Update February 14: William Barr has been confirmed by the Senate as the next attorney general.
”The Senate is scheduled to vote on William Barr’s nomination for attorney general this week. If confirmed, as is expected, he will become the United States’ chief law enforcement officer for the second time.
Barr first served as attorney general from 1991 to 1993 under President George H.W. Bush, and advocated for policies that sent more people to prison. A lot has changed in the nearly 30 years since. Crime rates are down, and there’s bipartisan consensus on the need to reduce mass incarceration and to address racial inequality in the justice system.
Here are five key things the Brennan Center believes Barr should do to show he’s moved away from more incarceration and is committed to needed reforms:
Proactively Implement the FIRST STEP Act
If confirmed, Barr takes the helm at DOJ amid the biggest changes to federal sentencing laws in a generation. The FIRST STEP Act passed Congress with overwhelming bipartisan support and was signed into law by President Trump last year. Among its provisions, the bill reduces some mandatory minimum sentences, gives judges more discretion to deviate from mandatory minimums, and lets incarcerated individuals receive slightly higher sentence reductions based on good behavior than were previously allowed.
In the past, Barr has supported increasing imprisonment, but when questioned about the bill by Sen. Chuck Grassley (R-Iowa) during his confirmation hearing, he said: "I have no problem with the approach of reforming the prison structure and I will faithfully implement the law."
Barr’s commitment to the FIRST STEP Act will be tested immediately. Because of a technicality in the way the law was written, a federal judge has said that incarcerated individuals with enough good-time credits to get out under the new law cannot be released until DOJ implements a separate part of the law. By pursuing a solution quickly, Barr can make sure the letter of the new law aligns with the goals it was written to achieve.
Allow Federal Prosecutors to Use Discretion
Former Attorney General Jeff Sessions dismantled some common-sense reforms during his tenure, including one that gave prosecutors discretion to seek lower charges to avoid overly-punitive mandatory minimum laws. The directive had also recalibrated resources so the DOJ could focus enforcement efforts on individuals accused of more violent offenses.
Blanket, one-size-fits-all sentences helped lead to mass incarceration in the first place. Barr should quickly reinstate a policy that encourages appropriate discretion. Lawmakers, law enforcement leaders, and advocates across the political spectrum support a more tailored approach — one that takes into account the needs and circumstances of each individual case.
Decline to Interfere in State Marijuana Laws
As the damage inflicted by mass incarceration become clearer, law enforcement has slowly moved away from over-enforcement of drug offenses. Until Sessions, that is. He reversed DOJ guidelines that had encouraged prosecutors to stay away from marijuana enforcement in states where recreational use is legal.
“Every dollar spent on enforcing marijuana is a dollar not spent helping combat opioid use, murders, violence, and serious financial crimes,” said Inimai Chettiar, director of the Brennan Center’s Justice Program. “This decision could jeopardize public safety in the long run.”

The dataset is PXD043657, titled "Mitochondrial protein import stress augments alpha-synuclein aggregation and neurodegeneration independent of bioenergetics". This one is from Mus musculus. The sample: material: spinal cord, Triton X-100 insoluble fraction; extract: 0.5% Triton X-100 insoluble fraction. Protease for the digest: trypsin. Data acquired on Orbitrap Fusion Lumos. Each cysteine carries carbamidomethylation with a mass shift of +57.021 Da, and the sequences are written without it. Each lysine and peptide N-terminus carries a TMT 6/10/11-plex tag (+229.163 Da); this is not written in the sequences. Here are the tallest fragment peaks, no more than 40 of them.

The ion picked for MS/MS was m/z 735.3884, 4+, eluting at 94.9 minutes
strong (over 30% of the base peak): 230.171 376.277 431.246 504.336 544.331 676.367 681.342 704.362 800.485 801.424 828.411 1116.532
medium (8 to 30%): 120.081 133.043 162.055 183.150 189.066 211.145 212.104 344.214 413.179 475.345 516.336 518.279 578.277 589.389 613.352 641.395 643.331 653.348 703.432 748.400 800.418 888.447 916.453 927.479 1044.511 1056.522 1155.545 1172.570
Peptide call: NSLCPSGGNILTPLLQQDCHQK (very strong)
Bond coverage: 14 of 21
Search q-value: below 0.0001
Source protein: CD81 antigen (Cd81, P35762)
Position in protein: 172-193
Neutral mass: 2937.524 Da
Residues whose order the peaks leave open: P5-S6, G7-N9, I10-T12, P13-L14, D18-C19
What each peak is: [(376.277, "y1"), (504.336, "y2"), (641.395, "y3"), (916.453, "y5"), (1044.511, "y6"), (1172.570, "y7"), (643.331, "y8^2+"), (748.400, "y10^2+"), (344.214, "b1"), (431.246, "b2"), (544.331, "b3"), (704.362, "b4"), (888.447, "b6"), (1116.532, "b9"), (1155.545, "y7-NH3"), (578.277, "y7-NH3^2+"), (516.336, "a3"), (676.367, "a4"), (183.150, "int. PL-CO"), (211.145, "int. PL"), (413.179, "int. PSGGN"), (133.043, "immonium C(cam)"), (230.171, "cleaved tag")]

At his confirmation hearing, Barr said he would “not go after companies that have relied on the Cole memorandum” — the policy that Sessions revoked. But he can go a step further and reinstate it as a formal guidance for attorneys in the department.
Reestablish Guidance on Criminal Justice Fees and Fines
Barr should also reissue directions on rethinking criminal justice fees and fines, which are too often required of people who can’t afford to pay at all, or not adjusted to what an individual can reasonably afford.
Obama-era guidance provided court officials with ideas on how to change these policies at the local level. But in December 2017, Sessions nullified it. His decision ran counter to research that has, over the years, been used to inform changes in policy and practice across the country.
When people default on a payment, they can become more entangled in the criminal justice system than they were after their original offense. “It’s a perverse, profit-based framework that helps spin the revolving door of the criminal justice system,” said Lauren-Brooke Eisen, senior fellow in the Brennan Center’s Justice Program.
Discontinue the Use of Private Prisons
Barr should also quickly recommit the Justice Department to reducing its use of private prisons, as then-Deputy Attorney General Sally Yates did in 2016. Her decision was almost immediately reversed by Sessions after he was confirmed.
As incarceration increased in the 1990s, so did the need to build more prisons. This helped give rise to private prisons — facilities run by for-profit companies who are awarded contracts from state, local, and federal governments. A report from the Justice Department inspector general found “in most key areas, contract prisons incurred more safety and security incidents per capita” than prisons run by the federal Bureau of Prisons. And private prisons, Yates said, fall short of the bureau when it comes to preparing individuals for life after release.
Once again, years of data shows that a new approach is needed. And Barr has the power to make the change.